Following our interview with Tom Sonderman of GlobalFoundries fame, we had a chat with a person close to the GPU heart of AMD. According to the information given, ATI’s initial DirectX 11 line-up will be little more than current RV7x0 series.
The internal details such as caches and registers will be expanded in order to accommodate DirectX 11 requirements, but the target is to launch DirectX 11 top-to-bottom lineup in time for the Holiday shopping frenzy. The Radeon HD4800, HD4700 and HD4400 are the base for this line-up, to be manufactured in troubled 40nm process over at TSMC.
Our source was certain that they won’t be troubled with nVidia, because they’re expecting to see terrible yields for the GT300. "40nm is headache for both them [nVidia] and us". "We don’t care, since it won’t be long now". I asked what that was all about, and our doubts were confirmed. According to this source, AMD will switch its GPU production to GlobalFoundries in H1 2010, most notably with the launch of 28nm Bulk silicon process. This will be followed with the release of first "native" DirectX 11 architecture by AMD, not the "Radeon HD 4890 with DirectX 11".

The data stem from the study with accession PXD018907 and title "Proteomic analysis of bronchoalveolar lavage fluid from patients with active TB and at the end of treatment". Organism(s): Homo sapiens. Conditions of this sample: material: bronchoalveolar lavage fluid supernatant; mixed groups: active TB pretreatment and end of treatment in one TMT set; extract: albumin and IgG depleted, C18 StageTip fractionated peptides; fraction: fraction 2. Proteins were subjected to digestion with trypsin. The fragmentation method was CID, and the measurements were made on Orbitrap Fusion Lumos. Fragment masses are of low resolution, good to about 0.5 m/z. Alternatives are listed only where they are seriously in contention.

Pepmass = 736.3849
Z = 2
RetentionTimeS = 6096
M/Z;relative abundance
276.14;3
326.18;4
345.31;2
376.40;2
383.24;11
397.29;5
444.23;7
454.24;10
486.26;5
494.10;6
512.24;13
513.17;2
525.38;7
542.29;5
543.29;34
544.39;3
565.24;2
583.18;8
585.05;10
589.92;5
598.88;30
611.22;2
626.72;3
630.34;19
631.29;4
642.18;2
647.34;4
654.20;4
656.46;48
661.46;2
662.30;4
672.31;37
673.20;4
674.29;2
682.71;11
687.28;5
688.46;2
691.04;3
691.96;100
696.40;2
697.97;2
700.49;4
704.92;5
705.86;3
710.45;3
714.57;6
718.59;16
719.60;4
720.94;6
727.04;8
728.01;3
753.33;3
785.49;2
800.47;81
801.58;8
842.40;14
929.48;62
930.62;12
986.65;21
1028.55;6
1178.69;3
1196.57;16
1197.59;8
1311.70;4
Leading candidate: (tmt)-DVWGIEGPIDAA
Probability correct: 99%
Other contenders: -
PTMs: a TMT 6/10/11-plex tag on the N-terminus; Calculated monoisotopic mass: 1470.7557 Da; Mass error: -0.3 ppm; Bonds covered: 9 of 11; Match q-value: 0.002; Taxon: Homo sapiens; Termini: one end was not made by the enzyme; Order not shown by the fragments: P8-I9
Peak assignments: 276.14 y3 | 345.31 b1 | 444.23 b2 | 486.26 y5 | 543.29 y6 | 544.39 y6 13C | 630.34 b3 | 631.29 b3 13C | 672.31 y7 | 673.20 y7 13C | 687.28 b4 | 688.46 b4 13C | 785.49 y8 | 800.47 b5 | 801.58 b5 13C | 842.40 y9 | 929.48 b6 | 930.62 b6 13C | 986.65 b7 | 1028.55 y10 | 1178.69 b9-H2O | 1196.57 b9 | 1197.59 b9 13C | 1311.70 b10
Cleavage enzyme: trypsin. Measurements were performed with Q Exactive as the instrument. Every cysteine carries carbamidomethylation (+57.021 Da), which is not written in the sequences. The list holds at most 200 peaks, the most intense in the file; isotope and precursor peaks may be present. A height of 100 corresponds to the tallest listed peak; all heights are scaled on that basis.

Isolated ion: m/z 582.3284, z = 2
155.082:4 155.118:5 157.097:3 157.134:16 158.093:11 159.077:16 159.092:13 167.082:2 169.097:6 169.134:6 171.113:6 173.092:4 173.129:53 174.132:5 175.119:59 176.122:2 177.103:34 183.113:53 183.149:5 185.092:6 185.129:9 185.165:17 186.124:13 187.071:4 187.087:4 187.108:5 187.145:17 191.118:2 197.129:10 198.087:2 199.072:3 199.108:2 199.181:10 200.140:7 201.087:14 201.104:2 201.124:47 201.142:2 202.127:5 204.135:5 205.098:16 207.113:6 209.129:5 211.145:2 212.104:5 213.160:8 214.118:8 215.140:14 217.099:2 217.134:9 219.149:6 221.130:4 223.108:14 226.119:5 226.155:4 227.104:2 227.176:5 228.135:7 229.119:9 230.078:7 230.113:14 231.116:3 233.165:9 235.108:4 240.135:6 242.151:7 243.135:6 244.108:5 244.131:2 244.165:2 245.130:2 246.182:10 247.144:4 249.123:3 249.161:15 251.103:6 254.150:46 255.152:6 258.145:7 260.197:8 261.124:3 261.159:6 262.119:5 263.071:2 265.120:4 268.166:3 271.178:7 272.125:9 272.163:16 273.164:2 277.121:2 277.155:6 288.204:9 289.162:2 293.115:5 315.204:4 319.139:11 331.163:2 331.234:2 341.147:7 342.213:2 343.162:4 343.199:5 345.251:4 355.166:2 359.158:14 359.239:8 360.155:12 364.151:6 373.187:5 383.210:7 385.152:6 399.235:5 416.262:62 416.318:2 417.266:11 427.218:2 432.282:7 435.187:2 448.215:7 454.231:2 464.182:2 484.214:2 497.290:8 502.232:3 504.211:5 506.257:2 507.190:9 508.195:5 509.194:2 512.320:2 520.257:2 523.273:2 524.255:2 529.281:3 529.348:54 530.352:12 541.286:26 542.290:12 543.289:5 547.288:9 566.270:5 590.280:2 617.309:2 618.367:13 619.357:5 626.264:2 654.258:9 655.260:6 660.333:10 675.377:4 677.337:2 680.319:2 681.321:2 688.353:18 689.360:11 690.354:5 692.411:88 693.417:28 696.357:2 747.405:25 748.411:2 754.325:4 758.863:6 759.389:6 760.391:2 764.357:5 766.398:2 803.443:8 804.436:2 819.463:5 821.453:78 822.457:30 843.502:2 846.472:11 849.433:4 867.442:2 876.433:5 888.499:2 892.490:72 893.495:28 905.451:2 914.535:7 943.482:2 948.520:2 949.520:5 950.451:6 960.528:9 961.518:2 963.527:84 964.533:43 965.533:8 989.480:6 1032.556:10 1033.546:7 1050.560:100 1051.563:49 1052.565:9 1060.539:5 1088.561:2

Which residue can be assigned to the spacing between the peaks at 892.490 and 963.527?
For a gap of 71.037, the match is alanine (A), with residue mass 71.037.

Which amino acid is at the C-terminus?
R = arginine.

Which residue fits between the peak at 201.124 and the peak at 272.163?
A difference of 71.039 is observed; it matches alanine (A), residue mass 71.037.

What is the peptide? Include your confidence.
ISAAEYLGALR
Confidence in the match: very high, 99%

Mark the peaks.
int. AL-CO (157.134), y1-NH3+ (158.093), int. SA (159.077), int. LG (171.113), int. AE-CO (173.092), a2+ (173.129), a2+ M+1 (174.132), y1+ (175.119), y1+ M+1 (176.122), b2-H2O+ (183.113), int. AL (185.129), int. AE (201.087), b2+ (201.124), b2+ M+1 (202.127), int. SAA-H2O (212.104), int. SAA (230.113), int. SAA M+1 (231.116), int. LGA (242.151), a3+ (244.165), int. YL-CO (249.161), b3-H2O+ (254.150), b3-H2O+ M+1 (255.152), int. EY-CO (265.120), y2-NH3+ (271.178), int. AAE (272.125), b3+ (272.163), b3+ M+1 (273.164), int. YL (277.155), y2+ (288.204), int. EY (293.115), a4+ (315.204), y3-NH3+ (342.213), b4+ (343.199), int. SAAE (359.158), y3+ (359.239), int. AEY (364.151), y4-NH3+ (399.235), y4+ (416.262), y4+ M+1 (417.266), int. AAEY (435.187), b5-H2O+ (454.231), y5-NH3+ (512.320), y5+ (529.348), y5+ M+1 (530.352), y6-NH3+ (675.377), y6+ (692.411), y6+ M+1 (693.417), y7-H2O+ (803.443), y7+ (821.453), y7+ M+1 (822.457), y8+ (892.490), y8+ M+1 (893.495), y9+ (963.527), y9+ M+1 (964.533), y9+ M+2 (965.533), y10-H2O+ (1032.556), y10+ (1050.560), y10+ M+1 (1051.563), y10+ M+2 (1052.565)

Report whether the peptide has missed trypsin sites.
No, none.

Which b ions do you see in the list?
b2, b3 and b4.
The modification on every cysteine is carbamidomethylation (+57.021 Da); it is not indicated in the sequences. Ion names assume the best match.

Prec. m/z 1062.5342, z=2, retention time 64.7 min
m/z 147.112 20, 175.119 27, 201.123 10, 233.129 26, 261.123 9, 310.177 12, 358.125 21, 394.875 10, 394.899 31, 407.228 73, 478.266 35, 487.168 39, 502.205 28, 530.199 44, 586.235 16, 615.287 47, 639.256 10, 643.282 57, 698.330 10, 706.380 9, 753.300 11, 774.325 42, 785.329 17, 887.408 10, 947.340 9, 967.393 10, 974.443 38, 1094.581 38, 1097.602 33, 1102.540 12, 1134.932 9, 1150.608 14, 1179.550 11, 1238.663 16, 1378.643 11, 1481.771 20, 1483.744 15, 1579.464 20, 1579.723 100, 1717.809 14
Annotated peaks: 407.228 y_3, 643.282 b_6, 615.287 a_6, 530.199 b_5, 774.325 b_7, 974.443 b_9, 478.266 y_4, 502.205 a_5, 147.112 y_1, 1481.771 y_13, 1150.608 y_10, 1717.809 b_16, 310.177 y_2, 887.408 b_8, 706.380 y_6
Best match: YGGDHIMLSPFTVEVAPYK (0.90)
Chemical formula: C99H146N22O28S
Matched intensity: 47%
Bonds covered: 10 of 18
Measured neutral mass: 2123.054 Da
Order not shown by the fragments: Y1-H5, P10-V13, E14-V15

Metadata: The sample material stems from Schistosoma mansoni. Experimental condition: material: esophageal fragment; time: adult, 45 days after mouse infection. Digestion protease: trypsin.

The AMD cadence remains on in full swing: "high-end" gets a dual-GPU card, "performance" gets a single GPU card, while "mainstream" and "entry" get lower-scale chips. This is the second time around that ATI is skipping a manufacturing process. ATI went from 80nm to 55nm [Radeon 2000 vs. 3000 series], skipping the 65nm step. Now, AMD/ATI will skip the 32nm process and go directly to 28nm.
Like every rumor, take this one with a large grain of salt – but this one has the combined information that confirms a lot of rumors going around